Cheater prospers, after all

Contrast coverage of Briscoe, Romo: the wrong message

Oct. 22, 2005

by David Kopel


Two drug-abusing former Denver Broncos have "written" autobiographies (with assistance from professional writers). One of those books, Romo: My Life on the Edge - Living Dreams and Slaying Dragons,"by" linebacker Bill Romanowski, has received major sales-boosting publicity from local and national media during the past week. The other book is one that you've probably never heard of: The First Black Quarterback: Marlin Briscoe's Journey to Break the Color Barrier and Start in the NFL.The differing media treatment of these two books says a lot about what's wrong with sports coverage these days.

Briscoe was the hero of the 1968 Broncos season. The Broncos lost their first three games, and lost their quarterback to a season-ending injury. Coach Lou Saban made a desperate move, signing Briscoe. He earned the nickname "Marlin the Magician," and not until the John Elway era did a Broncos quarterback run as well as Briscoe. He passed for 14 touchdowns (still a record for a Broncos rookie QB), and led the team to five victories in the 11 games he started - more wins than the Broncos had achieved in any of the five previous seasons. He was also the first black man ever to start at quarterback in the NFL, overcoming a prejudice that black athletes were not intelligent enough for the position.

Briscoe went on to play wide receiver with the Miami Dolphins, help them win two Super Bowls, and earn himself a Pro Bowl appearance. In retirement, he nearly destroyed himself with drugs and wild partying, and almost got killed in a gang kidnapping. He finally cleaned up his life, and his autobiography is a well-written, interesting story of the multiple rises and falls, and final victory, of a poor boy from Omaha.

The First Black Quarterbackwas published in February 2002. Media attention for the book? None in the Post.Newscolumnist Sam Adams gave the book several paragraphs in three columns in 2001-2002.

Contrast the minimal attention for Briscoe's book with the coverage for Romo, co-authored by former Newsand Postsportswriter Adam Schefter. As Postsports columnist Mark Kiszla, a consistent critic of Romanowski, once observed, Romanowski was "a pill-popping, cheap-shotting linebacker loathed throughout the NFL as the game's dirtiest player." (Aug. 17, 2000).

Romanowski's reward for a career of cheating? An interview with 60 Minutes, broadcast last Sunday, and hyped all day locally by CBS 4 News. Front page coverage in The Denver Postfor his book-promoting 60 Minutesinterview, plus Newscoverage of the interview on the front page of the sports section. And three more Poststories in the past week, plus one in the News.

To the credit of the News,the paper also ran a sports column by Dave Krieger dissuading readers from buying Romanowski's book: "I don't believe a word the guy says." Krieger pointed to Romo's previous "pious interviews about his devotion to healthy living" and concluded that his book is "just another expedient fairy tale - his specialty."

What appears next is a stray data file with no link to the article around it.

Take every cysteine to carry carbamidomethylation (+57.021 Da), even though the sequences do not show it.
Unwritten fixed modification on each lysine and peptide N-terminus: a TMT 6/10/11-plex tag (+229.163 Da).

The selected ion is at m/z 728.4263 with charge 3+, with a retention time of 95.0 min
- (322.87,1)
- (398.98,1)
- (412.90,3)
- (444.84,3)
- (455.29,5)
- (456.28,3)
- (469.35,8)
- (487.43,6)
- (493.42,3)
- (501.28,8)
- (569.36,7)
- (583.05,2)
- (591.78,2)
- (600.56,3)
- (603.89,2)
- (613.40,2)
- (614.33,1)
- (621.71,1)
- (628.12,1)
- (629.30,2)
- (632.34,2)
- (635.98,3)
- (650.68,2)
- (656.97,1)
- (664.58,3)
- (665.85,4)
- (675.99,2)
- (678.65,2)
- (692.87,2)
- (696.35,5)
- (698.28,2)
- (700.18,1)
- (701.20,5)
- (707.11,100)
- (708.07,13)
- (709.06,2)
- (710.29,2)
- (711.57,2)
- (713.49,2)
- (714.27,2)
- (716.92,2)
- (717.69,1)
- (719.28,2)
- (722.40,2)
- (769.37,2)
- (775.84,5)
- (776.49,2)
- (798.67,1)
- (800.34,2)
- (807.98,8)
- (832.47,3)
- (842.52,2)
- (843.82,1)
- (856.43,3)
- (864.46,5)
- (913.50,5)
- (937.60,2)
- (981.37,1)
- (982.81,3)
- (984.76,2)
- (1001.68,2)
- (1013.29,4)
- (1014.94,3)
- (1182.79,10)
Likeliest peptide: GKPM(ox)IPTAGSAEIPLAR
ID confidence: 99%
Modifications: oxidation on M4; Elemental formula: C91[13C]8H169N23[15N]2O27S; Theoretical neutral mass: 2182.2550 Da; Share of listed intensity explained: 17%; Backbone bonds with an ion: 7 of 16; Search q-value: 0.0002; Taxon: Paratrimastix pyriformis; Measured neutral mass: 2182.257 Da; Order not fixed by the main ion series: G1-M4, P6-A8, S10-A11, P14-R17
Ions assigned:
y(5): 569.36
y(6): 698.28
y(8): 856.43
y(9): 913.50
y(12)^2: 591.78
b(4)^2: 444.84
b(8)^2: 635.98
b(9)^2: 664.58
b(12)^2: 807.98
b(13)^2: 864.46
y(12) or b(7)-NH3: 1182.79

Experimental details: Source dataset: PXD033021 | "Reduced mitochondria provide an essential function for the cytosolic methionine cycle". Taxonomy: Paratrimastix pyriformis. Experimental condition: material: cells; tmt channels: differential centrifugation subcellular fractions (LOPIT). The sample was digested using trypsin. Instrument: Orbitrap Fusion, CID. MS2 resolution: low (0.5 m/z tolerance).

Monday's Caplis & Silvermanradio show on KHOW-AM (630) spent lots of time slamming Broncos quarterback Jake Plummer for his loutish phone call to Newscolumnist Penny Parker. Dan Caplis repeatedly complained, as he often does, about the bad example that was being set for children. Yet earlier in the program, Caplis and Craig Silverman themselves had set a terrible example for children, by conducting a lengthy publicity interview with Romanowski's co-author Schefter. It would be an understatement to say that neither Cap-lis nor Silverman conducted a challenging cross-examination of Schefter, as they do when they want to criticize a guest's agenda.

After Watergate, many criminals from the Nixon administration wrote self-serving autobiographies. "Don't buy books from crooks," many people responded, and donned T-shirts with the slogan.

The slogan reflected the principle that wicked people should not be rewarded by making money from book royalties. A corollary for sports fans might be "Don't buy books from cheaters." For the media, the slogan ought to be "Don't publicize books from cheaters."

The media can't change the minds of some so-called fans - the moral descendants of the crowds at the Roman gladiator fights - who cheer Romanowski and other dirty players. But the media can at least make its own stand for appropriate conduct. Although the Post'sKiszla is so relentlessly negative that he makes Eeyore sound like a cockeyed optimist, Kiszla has performed a public service by denouncing the degeneration of the Broncos, who became, as he wrote on Nov. 11, 2001, "the lowdown, dirtiest team in the league."

Decent parents still teach their children that "cheaters never prosper." When the media serve as publicity agents for a cheater whose career was the antithesis of sportsmanship, the media teach the wrong lesson to everyone.  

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